This piece was written as an assignment for one of my graduate courses with the objective of discussing a problem facing annual school operations. The paper was received well by the evaluator, deals with a topic that is near and dear to me personally, and is currently affecting the learning opportunities of millions of children in the United States, so it felt relevant to post here. The topic first grabbed my interest last school year when I had a conversation with the librarian in my building to understand the depth of that role. We talked a bit about certification requirements and job duties, and then she enlightened me about the trend of public schools replacing certified teacher-librarians with uncertified staff and even volunteers. I was astounded and dismayed by the effects I assumed this would have on students who attend a school without a proper librarian, even more so after following up those feelings and assumptions with research and writing the work below.
“Google can bring you back 100,000 answers; a librarian can bring you back the right one,” said renowned fantasy writer, Neil Gaiman, on his experience with librarians. Naturally, many educators agree and have shown alarm at the fact that the number of certified public school librarians has steadily declined in the United States over the last twenty years. One might wonder what the fuss is about since digital cataloging systems have eliminated the need for students to flip through a musty card catalog, replacing what is often perceived to be the librarian’s main function. However, librarians serve as informational Swiss Army knives, teaching both students and colleagues about burgeoning technologies, curating book selections for students, and advertising the school as a community learning resource with programs like book fairs and family literacy nights. Given their importance to the learning process since the beginning of organized record keeping, and specifically to the American public school setting since its implementation in the New England colonies, libraries and librarians have proven to be keystones to student success. Their loss in many districts across the United States is a concern validated by downward trends in student reading performance where librarians are not present. Widening reading gaps have drawn enough attention to inspire community movements and even legislation in some states that would require a trained librarian to run each school’s library and preserve the posts of these invaluable educational resources.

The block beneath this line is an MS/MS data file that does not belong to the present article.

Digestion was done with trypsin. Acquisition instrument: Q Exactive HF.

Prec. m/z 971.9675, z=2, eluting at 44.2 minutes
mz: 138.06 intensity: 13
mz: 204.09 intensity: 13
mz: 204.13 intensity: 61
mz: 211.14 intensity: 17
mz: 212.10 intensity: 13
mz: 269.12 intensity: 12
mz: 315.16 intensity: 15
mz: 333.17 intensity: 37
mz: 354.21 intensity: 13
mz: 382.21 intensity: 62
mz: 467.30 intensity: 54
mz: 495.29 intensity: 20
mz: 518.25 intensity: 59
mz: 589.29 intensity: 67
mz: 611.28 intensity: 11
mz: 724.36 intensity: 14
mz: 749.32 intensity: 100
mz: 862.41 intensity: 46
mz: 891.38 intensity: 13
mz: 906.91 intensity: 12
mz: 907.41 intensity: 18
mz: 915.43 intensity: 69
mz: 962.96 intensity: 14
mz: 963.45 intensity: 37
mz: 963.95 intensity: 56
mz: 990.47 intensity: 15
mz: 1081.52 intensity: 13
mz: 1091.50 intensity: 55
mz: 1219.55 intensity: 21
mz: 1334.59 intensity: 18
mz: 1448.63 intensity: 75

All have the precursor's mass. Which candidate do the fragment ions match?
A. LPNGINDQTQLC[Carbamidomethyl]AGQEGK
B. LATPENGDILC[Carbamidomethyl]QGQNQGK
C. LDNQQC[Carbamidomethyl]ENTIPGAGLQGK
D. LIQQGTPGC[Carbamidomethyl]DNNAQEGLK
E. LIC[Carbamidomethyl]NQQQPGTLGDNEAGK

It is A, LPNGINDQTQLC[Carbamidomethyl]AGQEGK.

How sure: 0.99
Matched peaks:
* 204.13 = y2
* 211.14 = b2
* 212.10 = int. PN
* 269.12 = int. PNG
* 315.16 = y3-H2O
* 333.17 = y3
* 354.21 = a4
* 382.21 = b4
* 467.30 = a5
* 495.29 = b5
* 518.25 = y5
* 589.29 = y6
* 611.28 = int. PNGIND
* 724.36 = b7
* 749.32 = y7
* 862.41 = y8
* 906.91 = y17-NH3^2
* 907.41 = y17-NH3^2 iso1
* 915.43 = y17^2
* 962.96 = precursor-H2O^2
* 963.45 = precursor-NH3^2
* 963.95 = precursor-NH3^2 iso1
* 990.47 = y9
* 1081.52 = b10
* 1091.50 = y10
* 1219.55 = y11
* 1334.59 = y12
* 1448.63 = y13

Libraries have long served as cultural centers in human civilizations around the world, often the hub of important political decision making. This seems to have been the case dating back as far as 2,700 years to the first known library, that of Assyrian King Ashurbanipal, located in the cradle of civilization itself, the Fertile Crescent region of Northern Iraq. This and other libraries that followed served as collections of cuneiform tablets that preserved provincial tales and traditions until the founding of Egypt’s Library of Alexandria. Alexander the Great’s conquering of enormous swaths of land from Greece to Pakistan, including the ancient Fertile Crescent and Egypt, coupled with his insistence that generals provide detailed geographic descriptions of his territories, gifted the scholarly world with the first known multicultural resource center. Established by Ptolemy, who became the first Greek ruler of Egypt after the death of Alexander in 323 BCE, information traveled across the expanse of the Greek Empire for hundreds of years to become curated in the Library of Alexandria, which gave way to a period of scientific discovery and translations of literature across many cultures for the first time.
By founding The Library Company of Philadelphia in 1731, Benjamin Franklin embodied the same appreciation for the power of education as Ptolemy with the notable exception of Franklin’s intent to make “the common tradesmen and farmers as intelligent as gentlemen from other countries.” Franklin found success in book lending programs and implemented the idea in his Academy of Philadelphia, founded in 1751, which was renamed the University of Pennsylvania in 1791, one year after Franklin’s death. His Academy, however, did not host the first public library in the United States. That distinction goes to the town of Petersborough, New Hampshire which opened the first publicly funded library with the intent of serving all within the community, regardless of income, social status, or education level. Franklin’s progressive ideas on education were widely approved of and realized at the university level throughout New England, though it would be about 200 more years before the federal government began systematically implementing library systems for all public elementary and secondary schools.